With a pre-production S1R in hand, I took to the streets of this iconic Spanish city.
ISO 100 | 1/200 sec | F4 | Lumix S 24-105mm F4 @ 66mm | Converted from Raw

I stepped out onto the promenade with the early afternoon sun shining bright. A couple wandered past, the woman leaning her head on the shoulder of her partner. Barcelona is a city filled with romance, from couples young and old sharing an embrace on seemingly every corner, to the intricacies of the city's historic Gaudí architecture.

With the S1R dangling from my right hand, I flipped the on switch as I brought it up to my eye and the enormous 5.76M-dot electronic viewfinder sprang to life in an instant. I snapped three frames and brought it back down as the oversized camera strap bumped into my leg. "I sure hope one of those is in focus," I thought. All three were, but the camera's Depth from Defocus AF system made it hard to know for sure in that moment.

I continued on my way, eventually turning off the promenade toward a series of modern buildings that quickly gave way to a narrow gothic residential street. These ultimately lead me to Barcelona's famed Mercado de La Boqueria, a historic market.

Barcelona offers a wonderful mix of new and ancient architecture.
ISO 100 | 1/400 sec | F4 | Lumix S 24-105mm F4 @ 51mm | Converted from Raw

Last week I attended Panasonic’s worldwide launch event for the Lumix DC-S1 and S1R in Barcelona, Spain. There I was able to spend an afternoon shooting street photography with an early-production S1R. Because of its not-quite-finished nature, I used the opportunity to get a better understanding of the broader essence of the S-series, rather than assessing its technical merit.

Panasonic is pitching the S1 and S1R as no-comprise packages for professionals

Panasonic is pitching the S1 and S1R as no-comprise packages for professionals: so not only will they have to perform from a technical standpoint, but they also have to handle well. Panasonic aspires to have S-series cameras on the grounds at the 2020 Olympics in Tokyo. If that's going to be a reality, they'll need to operate as well as the Canon and Nikon pro bodies currently being used by most sports photographers.

Full disclosure: Panasonic covered our costs to attend this worldwide launch event including flights, lodging and several yummy meals. This was our first opportunity to shoot with the S1 and S1R. Images and impressions are based off of pre-production firmware - performance and image quality may change with final firmware.

Cured meats, as far as the eye can see.
ISO 2000 | 1/500 sec | F4 | Lumix S 24-105mm F4 @ 78mm | Converted from Raw

People buzzed around me on both sides as I stopped and glanced at the vendor above. He didn't seem to notice or care about the camera in my hand. I turned 90 degrees and brought it to my eye, pretending to focus on something else, then swung it back around and clicked the shutter four times. Unsure of whether my focus point landed on the vendor, his hand or somewhere else completely, I looked up from the EVF: he was staring my direction. I smiled, gave a little wave and kept on my way.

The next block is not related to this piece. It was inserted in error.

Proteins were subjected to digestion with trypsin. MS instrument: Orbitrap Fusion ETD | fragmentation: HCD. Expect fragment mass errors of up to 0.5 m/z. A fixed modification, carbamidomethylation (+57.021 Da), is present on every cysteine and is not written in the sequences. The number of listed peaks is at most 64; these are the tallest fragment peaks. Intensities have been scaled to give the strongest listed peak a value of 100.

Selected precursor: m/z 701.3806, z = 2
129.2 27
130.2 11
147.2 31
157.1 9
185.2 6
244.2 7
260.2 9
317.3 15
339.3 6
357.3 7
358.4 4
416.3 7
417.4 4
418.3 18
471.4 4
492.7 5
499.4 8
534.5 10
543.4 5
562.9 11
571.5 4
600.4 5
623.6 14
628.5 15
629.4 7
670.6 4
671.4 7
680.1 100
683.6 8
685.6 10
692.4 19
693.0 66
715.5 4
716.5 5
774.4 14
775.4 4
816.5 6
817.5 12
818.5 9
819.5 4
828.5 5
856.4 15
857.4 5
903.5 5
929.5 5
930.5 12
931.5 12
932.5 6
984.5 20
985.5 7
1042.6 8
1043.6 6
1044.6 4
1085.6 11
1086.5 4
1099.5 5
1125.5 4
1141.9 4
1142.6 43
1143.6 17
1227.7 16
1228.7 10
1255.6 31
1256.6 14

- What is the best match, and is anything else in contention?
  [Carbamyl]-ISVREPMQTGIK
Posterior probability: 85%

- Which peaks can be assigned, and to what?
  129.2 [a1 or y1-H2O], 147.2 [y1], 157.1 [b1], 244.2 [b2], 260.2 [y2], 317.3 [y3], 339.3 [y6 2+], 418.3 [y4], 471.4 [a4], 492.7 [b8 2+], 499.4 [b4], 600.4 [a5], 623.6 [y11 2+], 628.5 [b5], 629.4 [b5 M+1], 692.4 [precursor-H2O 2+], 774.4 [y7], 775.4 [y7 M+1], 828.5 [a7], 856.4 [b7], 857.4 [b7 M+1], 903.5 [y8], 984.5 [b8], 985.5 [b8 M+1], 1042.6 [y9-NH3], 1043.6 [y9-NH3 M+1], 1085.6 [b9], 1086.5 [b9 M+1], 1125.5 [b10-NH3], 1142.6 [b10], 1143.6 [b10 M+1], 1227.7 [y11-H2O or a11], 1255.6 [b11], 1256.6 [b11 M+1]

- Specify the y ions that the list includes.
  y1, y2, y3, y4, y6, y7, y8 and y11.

Annoyed with myself for not taking more time to compose, I gave the camera's AF joystick a flick and watched with delight as my AF point zipped across the screen. The ability to quickly move an AF point is critical for many forms of photography and the S1/S1R's fastest setting doesn't disappoint. Of course, none of this matters if you aren't giving yourself the chance to properly compose and move the point in the first place.

I continued walking through the market labyrinth with no real sense of direction, letting the allure of brightly-colored candies and glistening seafood guide me. Some time had passed before I noticed a few shops were closing down, so I stepped back out into the street. Before long, I was on La Rambla, a noisy/touristy stretch as famous for its kitschy vendors as it is for its pickpockets.

Mercado de La Boqueria is filled with plenty of eye-catching delights.
ISO 1000 | 1/500 sec | F4 | Lumix S 24-105mm F4 @ 24mm | Converted from Raw

At this point I'd been walking around Barcelona for a few hours with the camera in-hand the whole time. Despite being a big chunk of magnesium alloy and rubber, the S1R wasn't a burden. The grip is comfortable and reaching core controls doesn't compromise one's hold on the camera, nor does it cause strain.

The S1R simply handles more like a pro DSLR than a mirrorless camera and that's ok

There's been a lot of talk about the heft of these two cameras, given their mirrorless pedigree, but I feel the size/weight is justified: they simply handle more like a pro DSLR than a mirrorless camera, and that's ok. Yosuke Yamane, Panasonic’s imaging division president, even confirmed the day prior that the S1 was benchmarked against the Canon EOS 5D Mark IV and Nikon D850, not other mirrorless cameras, and the S1R was benchmarked against the 1D X Mark II and D5.

In fact the S1 and S1R may actually be tougher than those DSLRs: you can literally flip the screen out on either, pick them up by the LCD and give them a good hard shake without worry. I know this because it was done the day prior at the launch event by a Panasonic representative as a demonstration of toughness (I did not mimic this test). I’m told this professional construction is a contributing factor to the high MSRP of both cameras compared to offerings from Sony and Nikon.